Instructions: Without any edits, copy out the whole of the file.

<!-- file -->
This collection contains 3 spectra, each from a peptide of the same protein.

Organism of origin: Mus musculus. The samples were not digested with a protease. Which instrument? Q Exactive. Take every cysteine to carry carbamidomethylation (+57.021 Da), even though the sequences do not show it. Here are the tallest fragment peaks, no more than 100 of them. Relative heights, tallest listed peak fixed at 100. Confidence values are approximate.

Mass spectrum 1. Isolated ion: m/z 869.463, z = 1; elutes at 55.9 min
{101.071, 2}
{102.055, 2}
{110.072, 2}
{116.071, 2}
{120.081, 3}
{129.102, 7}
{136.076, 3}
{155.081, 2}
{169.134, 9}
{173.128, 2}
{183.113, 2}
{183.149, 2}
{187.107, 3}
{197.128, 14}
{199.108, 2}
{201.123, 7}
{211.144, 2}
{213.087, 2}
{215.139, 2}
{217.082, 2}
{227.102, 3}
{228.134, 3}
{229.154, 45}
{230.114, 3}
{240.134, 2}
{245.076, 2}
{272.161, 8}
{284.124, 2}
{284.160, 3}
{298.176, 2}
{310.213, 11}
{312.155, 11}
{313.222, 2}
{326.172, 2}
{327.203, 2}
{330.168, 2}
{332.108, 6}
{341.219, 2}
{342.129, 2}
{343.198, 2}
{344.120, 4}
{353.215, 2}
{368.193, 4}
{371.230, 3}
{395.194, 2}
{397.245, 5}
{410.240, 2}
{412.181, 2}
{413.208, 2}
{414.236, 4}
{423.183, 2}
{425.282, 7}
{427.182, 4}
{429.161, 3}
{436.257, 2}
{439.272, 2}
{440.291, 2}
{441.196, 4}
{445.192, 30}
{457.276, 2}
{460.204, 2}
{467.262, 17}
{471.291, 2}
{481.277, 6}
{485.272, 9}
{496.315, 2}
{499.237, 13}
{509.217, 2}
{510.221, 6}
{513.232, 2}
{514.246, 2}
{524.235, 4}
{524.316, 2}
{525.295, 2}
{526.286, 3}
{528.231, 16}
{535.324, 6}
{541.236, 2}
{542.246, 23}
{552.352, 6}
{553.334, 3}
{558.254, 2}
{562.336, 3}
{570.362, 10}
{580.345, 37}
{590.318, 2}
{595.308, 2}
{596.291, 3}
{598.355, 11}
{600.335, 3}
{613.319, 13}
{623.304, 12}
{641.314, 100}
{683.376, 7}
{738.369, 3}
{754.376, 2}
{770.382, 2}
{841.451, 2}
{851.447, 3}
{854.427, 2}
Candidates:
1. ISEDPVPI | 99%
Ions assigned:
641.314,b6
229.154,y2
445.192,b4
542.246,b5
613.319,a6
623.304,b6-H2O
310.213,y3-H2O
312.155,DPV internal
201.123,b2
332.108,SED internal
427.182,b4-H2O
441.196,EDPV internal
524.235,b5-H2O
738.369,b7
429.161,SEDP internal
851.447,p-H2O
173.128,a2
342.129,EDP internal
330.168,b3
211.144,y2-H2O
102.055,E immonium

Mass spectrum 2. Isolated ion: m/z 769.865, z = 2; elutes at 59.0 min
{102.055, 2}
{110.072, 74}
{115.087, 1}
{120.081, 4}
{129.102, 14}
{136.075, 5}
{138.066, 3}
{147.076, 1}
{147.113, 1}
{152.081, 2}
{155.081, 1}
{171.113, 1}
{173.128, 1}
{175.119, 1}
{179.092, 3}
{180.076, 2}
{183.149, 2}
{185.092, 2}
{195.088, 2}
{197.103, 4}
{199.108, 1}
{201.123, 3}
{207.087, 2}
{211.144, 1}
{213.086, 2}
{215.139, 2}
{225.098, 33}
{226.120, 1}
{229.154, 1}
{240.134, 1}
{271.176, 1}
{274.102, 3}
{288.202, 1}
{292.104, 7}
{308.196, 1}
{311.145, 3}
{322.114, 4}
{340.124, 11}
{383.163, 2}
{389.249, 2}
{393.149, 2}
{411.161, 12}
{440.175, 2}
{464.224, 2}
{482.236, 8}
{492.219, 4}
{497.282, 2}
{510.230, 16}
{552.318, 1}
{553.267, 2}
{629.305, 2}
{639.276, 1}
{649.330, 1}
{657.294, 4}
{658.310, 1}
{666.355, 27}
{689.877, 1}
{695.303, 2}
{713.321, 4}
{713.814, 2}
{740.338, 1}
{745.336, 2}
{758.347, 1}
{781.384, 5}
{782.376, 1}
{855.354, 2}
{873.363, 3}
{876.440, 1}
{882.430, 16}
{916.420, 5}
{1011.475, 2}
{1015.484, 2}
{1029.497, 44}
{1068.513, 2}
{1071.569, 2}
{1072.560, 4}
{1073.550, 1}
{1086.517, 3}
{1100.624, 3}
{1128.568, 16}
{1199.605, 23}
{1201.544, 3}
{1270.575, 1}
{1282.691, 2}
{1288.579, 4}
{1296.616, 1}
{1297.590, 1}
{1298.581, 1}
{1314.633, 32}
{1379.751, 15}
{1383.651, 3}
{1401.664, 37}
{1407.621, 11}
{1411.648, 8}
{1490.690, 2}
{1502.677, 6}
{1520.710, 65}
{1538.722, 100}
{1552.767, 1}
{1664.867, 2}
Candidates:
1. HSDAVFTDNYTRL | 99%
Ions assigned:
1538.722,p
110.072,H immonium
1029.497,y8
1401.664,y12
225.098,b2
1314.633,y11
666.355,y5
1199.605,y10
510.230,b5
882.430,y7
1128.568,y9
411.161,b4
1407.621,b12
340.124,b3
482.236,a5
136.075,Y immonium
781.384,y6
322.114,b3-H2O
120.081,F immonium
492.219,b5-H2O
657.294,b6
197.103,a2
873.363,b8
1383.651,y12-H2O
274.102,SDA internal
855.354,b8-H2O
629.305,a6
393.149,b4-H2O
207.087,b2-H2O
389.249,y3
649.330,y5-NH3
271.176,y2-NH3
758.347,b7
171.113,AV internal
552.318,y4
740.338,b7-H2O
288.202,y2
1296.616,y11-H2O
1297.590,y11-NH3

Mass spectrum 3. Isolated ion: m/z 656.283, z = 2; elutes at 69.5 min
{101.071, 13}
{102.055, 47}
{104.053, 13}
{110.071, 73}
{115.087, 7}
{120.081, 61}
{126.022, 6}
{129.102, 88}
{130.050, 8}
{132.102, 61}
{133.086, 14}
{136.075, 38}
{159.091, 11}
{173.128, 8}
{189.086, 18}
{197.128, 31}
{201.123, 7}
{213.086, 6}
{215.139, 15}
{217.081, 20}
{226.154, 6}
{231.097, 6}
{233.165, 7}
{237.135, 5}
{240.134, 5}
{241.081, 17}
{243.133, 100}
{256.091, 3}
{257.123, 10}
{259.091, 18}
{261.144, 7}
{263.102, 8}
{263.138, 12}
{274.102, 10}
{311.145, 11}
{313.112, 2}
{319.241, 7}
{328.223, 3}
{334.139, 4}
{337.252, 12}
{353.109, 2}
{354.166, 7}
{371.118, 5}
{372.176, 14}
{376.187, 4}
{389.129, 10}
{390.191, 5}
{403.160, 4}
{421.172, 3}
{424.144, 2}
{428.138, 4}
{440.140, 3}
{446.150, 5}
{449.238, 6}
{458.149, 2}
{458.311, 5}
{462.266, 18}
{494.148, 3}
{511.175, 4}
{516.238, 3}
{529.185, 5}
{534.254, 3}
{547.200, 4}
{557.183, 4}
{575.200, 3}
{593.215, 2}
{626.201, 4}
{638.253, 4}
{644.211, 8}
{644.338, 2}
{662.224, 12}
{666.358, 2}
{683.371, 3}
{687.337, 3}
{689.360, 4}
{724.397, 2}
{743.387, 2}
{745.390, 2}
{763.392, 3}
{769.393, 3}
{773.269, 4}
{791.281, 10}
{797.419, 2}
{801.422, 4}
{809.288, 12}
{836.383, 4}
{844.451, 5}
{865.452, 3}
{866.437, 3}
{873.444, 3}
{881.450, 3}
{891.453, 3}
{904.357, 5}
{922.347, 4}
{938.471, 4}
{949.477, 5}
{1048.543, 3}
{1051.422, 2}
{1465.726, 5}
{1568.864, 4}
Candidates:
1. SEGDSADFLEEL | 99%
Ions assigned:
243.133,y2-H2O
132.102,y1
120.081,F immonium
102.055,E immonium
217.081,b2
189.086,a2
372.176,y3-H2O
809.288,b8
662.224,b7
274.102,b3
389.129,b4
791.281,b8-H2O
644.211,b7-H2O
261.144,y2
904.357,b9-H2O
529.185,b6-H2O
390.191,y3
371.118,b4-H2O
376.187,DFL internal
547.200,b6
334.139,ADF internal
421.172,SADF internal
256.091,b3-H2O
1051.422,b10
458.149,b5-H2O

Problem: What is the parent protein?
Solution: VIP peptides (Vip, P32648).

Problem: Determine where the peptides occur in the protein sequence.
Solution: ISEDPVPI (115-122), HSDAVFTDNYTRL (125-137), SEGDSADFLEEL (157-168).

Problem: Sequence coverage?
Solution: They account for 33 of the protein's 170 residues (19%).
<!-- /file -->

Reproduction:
This collection contains 3 spectra, each from a peptide of the same protein.

Organism of origin: Mus musculus. The samples were not digested with a protease. Which instrument? Q Exactive. Take every cysteine to carry carbamidomethylation (+57.021 Da), even though the sequences do not show it. Here are the tallest fragment peaks, no more than 100 of them. Relative heights, tallest listed peak fixed at 100. Confidence values are approximate.

Mass spectrum 1. Isolated ion: m/z 869.463, z = 1; elutes at 55.9 min
{101.071, 2}
{102.055, 2}
{110.072, 2}
{116.071, 2}
{120.081, 3}
{129.102, 7}
{136.076, 3}
{155.081, 2}
{169.134, 9}
{173.128, 2}
{183.113, 2}
{183.149, 2}
{187.107, 3}
{197.128, 14}
{199.108, 2}
{201.123, 7}
{211.144, 2}
{213.087, 2}
{215.139, 2}
{217.082, 2}
{227.102, 3}
{228.134, 3}
{229.154, 45}
{230.114, 3}
{240.134, 2}
{245.076, 2}
{272.161, 8}
{284.124, 2}
{284.160, 3}
{298.176, 2}
{310.213, 11}
{312.155, 11}
{313.222, 2}
{326.172, 2}
{327.203, 2}
{330.168, 2}
{332.108, 6}
{341.219, 2}
{342.129, 2}
{343.198, 2}
{344.120, 4}
{353.215, 2}
{368.193, 4}
{371.230, 3}
{395.194, 2}
{397.245, 5}
{410.240, 2}
{412.181, 2}
{413.208, 2}
{414.236, 4}
{423.183, 2}
{425.282, 7}
{427.182, 4}
{429.161, 3}
{436.257, 2}
{439.272, 2}
{440.291, 2}
{441.196, 4}
{445.192, 30}
{457.276, 2}
{460.204, 2}
{467.262, 17}
{471.291, 2}
{481.277, 6}
{485.272, 9}
{496.315, 2}
{499.237, 13}
{509.217, 2}
{510.221, 6}
{513.232, 2}
{514.246, 2}
{524.235, 4}
{524.316, 2}
{525.295, 2}
{526.286, 3}
{528.231, 16}
{535.324, 6}
{541.236, 2}
{542.246, 23}
{552.352, 6}
{553.334, 3}
{558.254, 2}
{562.336, 3}
{570.362, 10}
{580.345, 37}
{590.318, 2}
{595.308, 2}
{596.291, 3}
{598.355, 11}
{600.335, 3}
{613.319, 13}
{623.304, 12}
{641.314, 100}
{683.376, 7}
{738.369, 3}
{754.376, 2}
{770.382, 2}
{841.451, 2}
{851.447, 3}
{854.427, 2}
Candidates:
1. ISEDPVPI | 99%
Ions assigned:
641.314,b6
229.154,y2
445.192,b4
542.246,b5
613.319,a6
623.304,b6-H2O
310.213,y3-H2O
312.155,DPV internal
201.123,b2
332.108,SED internal
427.182,b4-H2O
441.196,EDPV internal
524.235,b5-H2O
738.369,b7
429.161,SEDP internal
851.447,p-H2O
173.128,a2
342.129,EDP internal
330.168,b3
211.144,y2-H2O
102.055,E immonium

Mass spectrum 2. Isolated ion: m/z 769.865, z = 2; elutes at 59.0 min
{102.055, 2}
{110.072, 74}
{115.087, 1}
{120.081, 4}
{129.102, 14}
{136.075, 5}
{138.066, 3}
{147.076, 1}
{147.113, 1}
{152.081, 2}
{155.081, 1}
{171.113, 1}
{173.128, 1}
{175.119, 1}
{179.092, 3}
{180.076, 2}
{183.149, 2}
{185.092, 2}
{195.088, 2}
{197.103, 4}
{199.108, 1}
{201.123, 3}
{207.087, 2}
{211.144, 1}
{213.086, 2}
{215.139, 2}
{225.098, 33}
{226.120, 1}
{229.154, 1}
{240.134, 1}
{271.176, 1}
{274.102, 3}
{288.202, 1}
{292.104, 7}
{308.196, 1}
{311.145, 3}
{322.114, 4}
{340.124, 11}
{383.163, 2}
{389.249, 2}
{393.149, 2}
{411.161, 12}
{440.175, 2}
{464.224, 2}
{482.236, 8}
{492.219, 4}
{497.282, 2}
{510.230, 16}
{552.318, 1}
{553.267, 2}
{629.305, 2}
{639.276, 1}
{649.330, 1}
{657.294, 4}
{658.310, 1}
{666.355, 27}
{689.877, 1}
{695.303, 2}
{713.321, 4}
{713.814, 2}
{740.338, 1}
{745.336, 2}
{758.347, 1}
{781.384, 5}
{782.376, 1}
{855.354, 2}
{873.363, 3}
{876.440, 1}
{882.430, 16}
{916.420, 5}
{1011.475, 2}
{1015.484, 2}
{1029.497, 44}
{1068.513, 2}
{1071.569, 2}
{1072.560, 4}
{1073.550, 1}
{1086.517, 3}
{1100.624, 3}
{1128.568, 16}
{1199.605, 23}
{1201.544, 3}
{1270.575, 1}
{1282.691, 2}
{1288.579, 4}
{1296.616, 1}
{1297.590, 1}
{1298.581, 1}
{1314.633, 32}
{1379.751, 15}
{1383.651, 3}
{1401.664, 37}
{1407.621, 11}
{1411.648, 8}
{1490.690, 2}
{1502.677, 6}
{1520.710, 65}
{1538.722, 100}
{1552.767, 1}
{1664.867, 2}
Candidates:
1. HSDAVFTDNYTRL | 99%
Ions assigned:
1538.722,p
110.072,H immonium
1029.497,y8
1401.664,y12
225.098,b2
1314.633,y11
666.355,y5
1199.605,y10
510.230,b5
882.430,y7
1128.568,y9
411.161,b4
1407.621,b12
340.124,b3
482.236,a5
136.075,Y immonium
781.384,y6
322.114,b3-H2O
120.081,F immonium
492.219,b5-H2O
657.294,b6
197.103,a2
873.363,b8
1383.651,y12-H2O
274.102,SDA internal
855.354,b8-H2O
629.305,a6
393.149,b4-H2O
207.087,b2-H2O
389.249,y3
649.330,y5-NH3
271.176,y2-NH3
758.347,b7
171.113,AV internal
552.318,y4
740.338,b7-H2O
288.202,y2
1296.616,y11-H2O
1297.590,y11-NH3

Mass spectrum 3. Isolated ion: m/z 656.283, z = 2; elutes at 69.5 min
{101.071, 13}
{102.055, 47}
{104.053, 13}
{110.071, 73}
{115.087, 7}
{120.081, 61}
{126.022, 6}
{129.102, 88}
{130.050, 8}
{132.102, 61}
{133.086, 14}
{136.075, 38}
{159.091, 11}
{173.128, 8}
{189.086, 18}
{197.128, 31}
{201.123, 7}
{213.086, 6}
{215.139, 15}
{217.081, 20}
{226.154, 6}
{231.097, 6}
{233.165, 7}
{237.135, 5}
{240.134, 5}
{241.081, 17}
{243.133, 100}
{256.091, 3}
{257.123, 10}
{259.091, 18}
{261.144, 7}
{263.102, 8}
{263.138, 12}
{274.102, 10}
{311.145, 11}
{313.112, 2}
{319.241, 7}
{328.223, 3}
{334.139, 4}
{337.252, 12}
{353.109, 2}
{354.166, 7}
{371.118, 5}
{372.176, 14}
{376.187, 4}
{389.129, 10}
{390.191, 5}
{403.160, 4}
{421.172, 3}
{424.144, 2}
{428.138, 4}
{440.140, 3}
{446.150, 5}
{449.238, 6}
{458.149, 2}
{458.311, 5}
{462.266, 18}
{494.148, 3}
{511.175, 4}
{516.238, 3}
{529.185, 5}
{534.254, 3}
{547.200, 4}
{557.183, 4}
{575.200, 3}
{593.215, 2}
{626.201, 4}
{638.253, 4}
{644.211, 8}
{644.338, 2}
{662.224, 12}
{666.358, 2}
{683.371, 3}
{687.337, 3}
{689.360, 4}
{724.397, 2}
{743.387, 2}
{745.390, 2}
{763.392, 3}
{769.393, 3}
{773.269, 4}
{791.281, 10}
{797.419, 2}
{801.422, 4}
{809.288, 12}
{836.383, 4}
{844.451, 5}
{865.452, 3}
{866.437, 3}
{873.444, 3}
{881.450, 3}
{891.453, 3}
{904.357, 5}
{922.347, 4}
{938.471, 4}
{949.477, 5}
{1048.543, 3}
{1051.422, 2}
{1465.726, 5}
{1568.864, 4}
Candidates:
1. SEGDSADFLEEL | 99%
Ions assigned:
243.133,y2-H2O
132.102,y1
120.081,F immonium
102.055,E immonium
217.081,b2
189.086,a2
372.176,y3-H2O
809.288,b8
662.224,b7
274.102,b3
389.129,b4
791.281,b8-H2O
644.211,b7-H2O
261.144,y2
904.357,b9-H2O
529.185,b6-H2O
390.191,y3
371.118,b4-H2O
376.187,DFL internal
547.200,b6
334.139,ADF internal
421.172,SADF internal
256.091,b3-H2O
1051.422,b10
458.149,b5-H2O

Problem: What is the parent protein?
Solution: VIP peptides (Vip, P32648).

Problem: Determine where the peptides occur in the protein sequence.
Solution: ISEDPVPI (115-122), HSDAVFTDNYTRL (125-137), SEGDSADFLEEL (157-168).

Problem: Sequence coverage?
Solution: They account for 33 of the protein's 170 residues (19%).